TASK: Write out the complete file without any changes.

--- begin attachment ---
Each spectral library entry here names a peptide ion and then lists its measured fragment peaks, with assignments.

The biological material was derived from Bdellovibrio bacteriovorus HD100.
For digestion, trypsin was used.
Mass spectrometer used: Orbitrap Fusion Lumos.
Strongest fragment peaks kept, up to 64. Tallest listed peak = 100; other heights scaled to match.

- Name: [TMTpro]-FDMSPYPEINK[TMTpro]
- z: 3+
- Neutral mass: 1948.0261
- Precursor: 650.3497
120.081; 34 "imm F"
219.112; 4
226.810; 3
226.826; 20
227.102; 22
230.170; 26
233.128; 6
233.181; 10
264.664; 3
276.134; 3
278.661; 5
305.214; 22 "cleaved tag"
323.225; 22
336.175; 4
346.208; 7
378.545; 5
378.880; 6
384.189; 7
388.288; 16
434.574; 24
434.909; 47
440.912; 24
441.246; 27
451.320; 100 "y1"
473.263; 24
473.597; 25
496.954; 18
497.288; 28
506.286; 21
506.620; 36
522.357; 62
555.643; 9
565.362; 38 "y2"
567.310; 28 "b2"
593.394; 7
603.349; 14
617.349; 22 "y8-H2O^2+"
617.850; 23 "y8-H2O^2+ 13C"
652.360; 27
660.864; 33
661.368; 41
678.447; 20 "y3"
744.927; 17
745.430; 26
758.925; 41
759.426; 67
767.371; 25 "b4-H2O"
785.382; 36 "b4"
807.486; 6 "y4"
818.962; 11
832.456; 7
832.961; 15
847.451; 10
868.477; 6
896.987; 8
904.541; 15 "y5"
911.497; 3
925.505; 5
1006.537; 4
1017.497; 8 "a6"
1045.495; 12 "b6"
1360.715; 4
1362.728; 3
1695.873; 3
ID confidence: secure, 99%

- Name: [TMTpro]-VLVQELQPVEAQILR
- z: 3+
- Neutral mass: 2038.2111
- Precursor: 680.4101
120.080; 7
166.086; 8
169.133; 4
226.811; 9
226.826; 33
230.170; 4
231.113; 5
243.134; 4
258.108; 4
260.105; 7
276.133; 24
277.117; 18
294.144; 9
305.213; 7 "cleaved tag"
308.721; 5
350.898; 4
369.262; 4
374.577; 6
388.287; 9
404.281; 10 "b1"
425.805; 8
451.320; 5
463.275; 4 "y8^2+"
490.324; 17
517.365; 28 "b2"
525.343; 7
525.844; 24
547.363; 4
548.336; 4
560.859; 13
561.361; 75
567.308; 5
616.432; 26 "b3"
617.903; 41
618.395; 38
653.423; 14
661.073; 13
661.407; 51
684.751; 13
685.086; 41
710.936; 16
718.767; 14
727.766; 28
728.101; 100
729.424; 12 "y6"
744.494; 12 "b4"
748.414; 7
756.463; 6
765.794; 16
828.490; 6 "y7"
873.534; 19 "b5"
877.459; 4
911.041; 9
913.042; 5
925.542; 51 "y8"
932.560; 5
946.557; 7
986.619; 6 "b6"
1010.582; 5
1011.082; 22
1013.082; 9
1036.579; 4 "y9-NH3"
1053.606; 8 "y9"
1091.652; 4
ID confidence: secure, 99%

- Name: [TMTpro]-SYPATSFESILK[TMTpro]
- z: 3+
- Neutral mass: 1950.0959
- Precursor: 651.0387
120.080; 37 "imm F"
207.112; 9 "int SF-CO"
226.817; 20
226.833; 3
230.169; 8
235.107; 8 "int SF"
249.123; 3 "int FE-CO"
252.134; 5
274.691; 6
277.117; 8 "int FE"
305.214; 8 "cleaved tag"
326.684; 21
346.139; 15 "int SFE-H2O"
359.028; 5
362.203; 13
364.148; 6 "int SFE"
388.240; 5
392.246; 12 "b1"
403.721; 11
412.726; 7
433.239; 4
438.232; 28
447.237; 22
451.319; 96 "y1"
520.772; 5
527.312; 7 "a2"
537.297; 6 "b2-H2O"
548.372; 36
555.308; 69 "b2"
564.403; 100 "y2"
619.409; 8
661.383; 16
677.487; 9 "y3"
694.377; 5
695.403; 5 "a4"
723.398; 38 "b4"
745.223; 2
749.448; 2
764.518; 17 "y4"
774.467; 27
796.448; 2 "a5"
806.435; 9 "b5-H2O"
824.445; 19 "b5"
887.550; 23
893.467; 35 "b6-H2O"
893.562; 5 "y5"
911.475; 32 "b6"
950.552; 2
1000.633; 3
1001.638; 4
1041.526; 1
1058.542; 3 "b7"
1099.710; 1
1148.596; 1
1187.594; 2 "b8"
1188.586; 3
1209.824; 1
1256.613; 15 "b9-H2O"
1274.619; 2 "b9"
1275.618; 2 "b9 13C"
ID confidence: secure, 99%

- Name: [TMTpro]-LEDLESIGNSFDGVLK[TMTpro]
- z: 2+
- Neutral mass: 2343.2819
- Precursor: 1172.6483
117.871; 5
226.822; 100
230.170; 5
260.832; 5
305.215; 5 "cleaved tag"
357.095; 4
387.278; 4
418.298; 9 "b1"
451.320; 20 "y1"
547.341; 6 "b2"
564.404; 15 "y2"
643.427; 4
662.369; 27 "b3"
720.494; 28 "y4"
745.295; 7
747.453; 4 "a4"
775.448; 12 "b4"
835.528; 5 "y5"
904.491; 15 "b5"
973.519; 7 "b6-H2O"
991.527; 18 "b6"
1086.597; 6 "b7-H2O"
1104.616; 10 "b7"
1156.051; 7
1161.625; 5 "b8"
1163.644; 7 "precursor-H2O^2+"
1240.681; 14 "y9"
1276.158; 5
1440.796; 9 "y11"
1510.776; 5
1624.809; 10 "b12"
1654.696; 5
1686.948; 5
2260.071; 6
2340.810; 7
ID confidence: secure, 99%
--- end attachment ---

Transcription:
Each spectral library entry here names a peptide ion and then lists its measured fragment peaks, with assignments.

The biological material was derived from Bdellovibrio bacteriovorus HD100.
For digestion, trypsin was used.
Mass spectrometer used: Orbitrap Fusion Lumos.
Strongest fragment peaks kept, up to 64. Tallest listed peak = 100; other heights scaled to match.

- Name: [TMTpro]-FDMSPYPEINK[TMTpro]
- z: 3+
- Neutral mass: 1948.0261
- Precursor: 650.3497
120.081; 34 "imm F"
219.112; 4
226.810; 3
226.826; 20
227.102; 22
230.170; 26
233.128; 6
233.181; 10
264.664; 3
276.134; 3
278.661; 5
305.214; 22 "cleaved tag"
323.225; 22
336.175; 4
346.208; 7
378.545; 5
378.880; 6
384.189; 7
388.288; 16
434.574; 24
434.909; 47
440.912; 24
441.246; 27
451.320; 100 "y1"
473.263; 24
473.597; 25
496.954; 18
497.288; 28
506.286; 21
506.620; 36
522.357; 62
555.643; 9
565.362; 38 "y2"
567.310; 28 "b2"
593.394; 7
603.349; 14
617.349; 22 "y8-H2O^2+"
617.850; 23 "y8-H2O^2+ 13C"
652.360; 27
660.864; 33
661.368; 41
678.447; 20 "y3"
744.927; 17
745.430; 26
758.925; 41
759.426; 67
767.371; 25 "b4-H2O"
785.382; 36 "b4"
807.486; 6 "y4"
818.962; 11
832.456; 7
832.961; 15
847.451; 10
868.477; 6
896.987; 8
904.541; 15 "y5"
911.497; 3
925.505; 5
1006.537; 4
1017.497; 8 "a6"
1045.495; 12 "b6"
1360.715; 4
1362.728; 3
1695.873; 3
ID confidence: secure, 99%

- Name: [TMTpro]-VLVQELQPVEAQILR
- z: 3+
- Neutral mass: 2038.2111
- Precursor: 680.4101
120.080; 7
166.086; 8
169.133; 4
226.811; 9
226.826; 33
230.170; 4
231.113; 5
243.134; 4
258.108; 4
260.105; 7
276.133; 24
277.117; 18
294.144; 9
305.213; 7 "cleaved tag"
308.721; 5
350.898; 4
369.262; 4
374.577; 6
388.287; 9
404.281; 10 "b1"
425.805; 8
451.320; 5
463.275; 4 "y8^2+"
490.324; 17
517.365; 28 "b2"
525.343; 7
525.844; 24
547.363; 4
548.336; 4
560.859; 13
561.361; 75
567.308; 5
616.432; 26 "b3"
617.903; 41
618.395; 38
653.423; 14
661.073; 13
661.407; 51
684.751; 13
685.086; 41
710.936; 16
718.767; 14
727.766; 28
728.101; 100
729.424; 12 "y6"
744.494; 12 "b4"
748.414; 7
756.463; 6
765.794; 16
828.490; 6 "y7"
873.534; 19 "b5"
877.459; 4
911.041; 9
913.042; 5
925.542; 51 "y8"
932.560; 5
946.557; 7
986.619; 6 "b6"
1010.582; 5
1011.082; 22
1013.082; 9
1036.579; 4 "y9-NH3"
1053.606; 8 "y9"
1091.652; 4
ID confidence: secure, 99%

- Name: [TMTpro]-SYPATSFESILK[TMTpro]
- z: 3+
- Neutral mass: 1950.0959
- Precursor: 651.0387
120.080; 37 "imm F"
207.112; 9 "int SF-CO"
226.817; 20
226.833; 3
230.169; 8
235.107; 8 "int SF"
249.123; 3 "int FE-CO"
252.134; 5
274.691; 6
277.117; 8 "int FE"
305.214; 8 "cleaved tag"
326.684; 21
346.139; 15 "int SFE-H2O"
359.028; 5
362.203; 13
364.148; 6 "int SFE"
388.240; 5
392.246; 12 "b1"
403.721; 11
412.726; 7
433.239; 4
438.232; 28
447.237; 22
451.319; 96 "y1"
520.772; 5
527.312; 7 "a2"
537.297; 6 "b2-H2O"
548.372; 36
555.308; 69 "b2"
564.403; 100 "y2"
619.409; 8
661.383; 16
677.487; 9 "y3"
694.377; 5
695.403; 5 "a4"
723.398; 38 "b4"
745.223; 2
749.448; 2
764.518; 17 "y4"
774.467; 27
796.448; 2 "a5"
806.435; 9 "b5-H2O"
824.445; 19 "b5"
887.550; 23
893.467; 35 "b6-H2O"
893.562; 5 "y5"
911.475; 32 "b6"
950.552; 2
1000.633; 3
1001.638; 4
1041.526; 1
1058.542; 3 "b7"
1099.710; 1
1148.596; 1
1187.594; 2 "b8"
1188.586; 3
1209.824; 1
1256.613; 15 "b9-H2O"
1274.619; 2 "b9"
1275.618; 2 "b9 13C"
ID confidence: secure, 99%

- Name: [TMTpro]-LEDLESIGNSFDGVLK[TMTpro]
- z: 2+
- Neutral mass: 2343.2819
- Precursor: 1172.6483
117.871; 5
226.822; 100
230.170; 5
260.832; 5
305.215; 5 "cleaved tag"
357.095; 4
387.278; 4
418.298; 9 "b1"
451.320; 20 "y1"
547.341; 6 "b2"
564.404; 15 "y2"
643.427; 4
662.369; 27 "b3"
720.494; 28 "y4"
745.295; 7
747.453; 4 "a4"
775.448; 12 "b4"
835.528; 5 "y5"
904.491; 15 "b5"
973.519; 7 "b6-H2O"
991.527; 18 "b6"
1086.597; 6 "b7-H2O"
1104.616; 10 "b7"
1156.051; 7
1161.625; 5 "b8"
1163.644; 7 "precursor-H2O^2+"
1240.681; 14 "y9"
1276.158; 5
1440.796; 9 "y11"
1510.776; 5
1624.809; 10 "b12"
1654.696; 5
1686.948; 5
2260.071; 6
2340.810; 7
ID confidence: secure, 99%